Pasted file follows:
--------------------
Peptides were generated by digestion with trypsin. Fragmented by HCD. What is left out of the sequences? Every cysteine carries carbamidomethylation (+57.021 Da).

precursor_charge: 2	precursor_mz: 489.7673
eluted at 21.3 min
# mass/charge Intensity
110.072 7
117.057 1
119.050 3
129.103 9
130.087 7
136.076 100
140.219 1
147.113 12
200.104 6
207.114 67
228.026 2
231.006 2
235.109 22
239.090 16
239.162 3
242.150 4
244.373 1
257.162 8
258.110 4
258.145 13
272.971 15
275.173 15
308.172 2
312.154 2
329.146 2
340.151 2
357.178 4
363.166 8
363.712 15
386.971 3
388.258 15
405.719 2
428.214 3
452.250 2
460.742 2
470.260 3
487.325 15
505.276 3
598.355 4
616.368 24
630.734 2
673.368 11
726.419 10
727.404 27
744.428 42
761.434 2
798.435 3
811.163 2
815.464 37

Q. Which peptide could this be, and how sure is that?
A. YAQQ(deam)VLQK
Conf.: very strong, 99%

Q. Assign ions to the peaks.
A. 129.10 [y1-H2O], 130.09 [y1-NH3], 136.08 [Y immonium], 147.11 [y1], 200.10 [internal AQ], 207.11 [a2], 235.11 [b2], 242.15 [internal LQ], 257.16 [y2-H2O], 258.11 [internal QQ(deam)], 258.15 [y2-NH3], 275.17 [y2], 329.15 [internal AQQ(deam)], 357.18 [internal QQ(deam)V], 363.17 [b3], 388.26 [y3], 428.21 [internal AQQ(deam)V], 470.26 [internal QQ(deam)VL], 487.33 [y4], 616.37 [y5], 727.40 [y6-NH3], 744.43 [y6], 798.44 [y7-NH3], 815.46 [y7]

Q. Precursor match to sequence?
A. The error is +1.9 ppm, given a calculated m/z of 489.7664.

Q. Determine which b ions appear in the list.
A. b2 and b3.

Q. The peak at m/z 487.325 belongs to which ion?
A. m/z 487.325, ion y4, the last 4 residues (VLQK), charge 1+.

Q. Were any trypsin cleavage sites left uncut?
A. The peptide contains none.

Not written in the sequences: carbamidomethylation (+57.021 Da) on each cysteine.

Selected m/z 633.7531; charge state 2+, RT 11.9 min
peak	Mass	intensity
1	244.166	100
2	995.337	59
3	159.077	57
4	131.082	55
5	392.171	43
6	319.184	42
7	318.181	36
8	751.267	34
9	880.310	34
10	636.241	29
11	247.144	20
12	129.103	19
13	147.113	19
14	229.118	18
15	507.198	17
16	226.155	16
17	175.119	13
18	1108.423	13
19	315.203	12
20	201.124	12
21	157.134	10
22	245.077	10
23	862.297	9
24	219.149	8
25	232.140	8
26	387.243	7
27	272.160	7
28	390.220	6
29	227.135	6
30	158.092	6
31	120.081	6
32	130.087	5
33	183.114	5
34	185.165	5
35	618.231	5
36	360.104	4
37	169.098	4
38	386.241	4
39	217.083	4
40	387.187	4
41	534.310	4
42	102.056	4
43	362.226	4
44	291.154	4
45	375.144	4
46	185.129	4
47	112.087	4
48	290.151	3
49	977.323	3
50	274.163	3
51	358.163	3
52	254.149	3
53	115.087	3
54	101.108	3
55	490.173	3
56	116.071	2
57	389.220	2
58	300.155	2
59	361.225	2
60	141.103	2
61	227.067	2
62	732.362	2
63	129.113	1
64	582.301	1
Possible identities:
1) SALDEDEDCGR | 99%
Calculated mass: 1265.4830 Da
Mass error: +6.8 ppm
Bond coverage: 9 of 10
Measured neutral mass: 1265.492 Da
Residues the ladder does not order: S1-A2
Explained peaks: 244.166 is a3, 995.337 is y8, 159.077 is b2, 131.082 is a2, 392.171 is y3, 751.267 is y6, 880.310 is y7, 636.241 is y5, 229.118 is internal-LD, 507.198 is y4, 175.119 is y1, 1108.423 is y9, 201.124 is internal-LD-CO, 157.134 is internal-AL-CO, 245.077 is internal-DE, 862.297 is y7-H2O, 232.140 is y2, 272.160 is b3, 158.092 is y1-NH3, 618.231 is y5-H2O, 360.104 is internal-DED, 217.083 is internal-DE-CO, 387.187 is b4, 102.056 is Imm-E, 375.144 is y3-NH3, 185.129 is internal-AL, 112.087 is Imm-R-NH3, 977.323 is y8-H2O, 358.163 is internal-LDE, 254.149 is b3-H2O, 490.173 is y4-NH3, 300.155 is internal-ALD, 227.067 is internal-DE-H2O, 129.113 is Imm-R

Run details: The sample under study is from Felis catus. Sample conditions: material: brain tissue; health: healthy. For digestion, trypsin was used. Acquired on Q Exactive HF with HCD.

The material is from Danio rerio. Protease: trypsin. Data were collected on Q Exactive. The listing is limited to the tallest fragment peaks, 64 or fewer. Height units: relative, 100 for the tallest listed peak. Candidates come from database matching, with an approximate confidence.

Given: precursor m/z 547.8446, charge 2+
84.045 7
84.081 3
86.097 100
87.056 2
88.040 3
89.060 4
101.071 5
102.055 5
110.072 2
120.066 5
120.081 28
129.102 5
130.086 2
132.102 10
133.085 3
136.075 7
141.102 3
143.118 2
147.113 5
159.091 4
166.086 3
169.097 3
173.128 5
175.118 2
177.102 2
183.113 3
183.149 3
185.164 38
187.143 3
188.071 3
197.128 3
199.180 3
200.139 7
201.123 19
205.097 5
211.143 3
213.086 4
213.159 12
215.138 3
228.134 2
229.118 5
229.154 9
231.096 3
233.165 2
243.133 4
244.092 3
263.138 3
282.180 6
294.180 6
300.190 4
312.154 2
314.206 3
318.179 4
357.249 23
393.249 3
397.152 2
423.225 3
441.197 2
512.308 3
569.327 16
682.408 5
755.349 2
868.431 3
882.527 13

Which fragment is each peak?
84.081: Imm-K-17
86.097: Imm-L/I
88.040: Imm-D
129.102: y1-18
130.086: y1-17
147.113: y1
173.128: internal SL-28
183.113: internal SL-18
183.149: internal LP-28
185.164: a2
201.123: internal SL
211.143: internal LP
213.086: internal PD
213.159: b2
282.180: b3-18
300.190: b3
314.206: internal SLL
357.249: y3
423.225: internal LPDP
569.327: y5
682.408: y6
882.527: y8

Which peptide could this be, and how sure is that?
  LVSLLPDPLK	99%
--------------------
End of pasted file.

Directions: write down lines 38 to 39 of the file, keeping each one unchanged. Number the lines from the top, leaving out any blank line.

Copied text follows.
452.250 2
460.742 2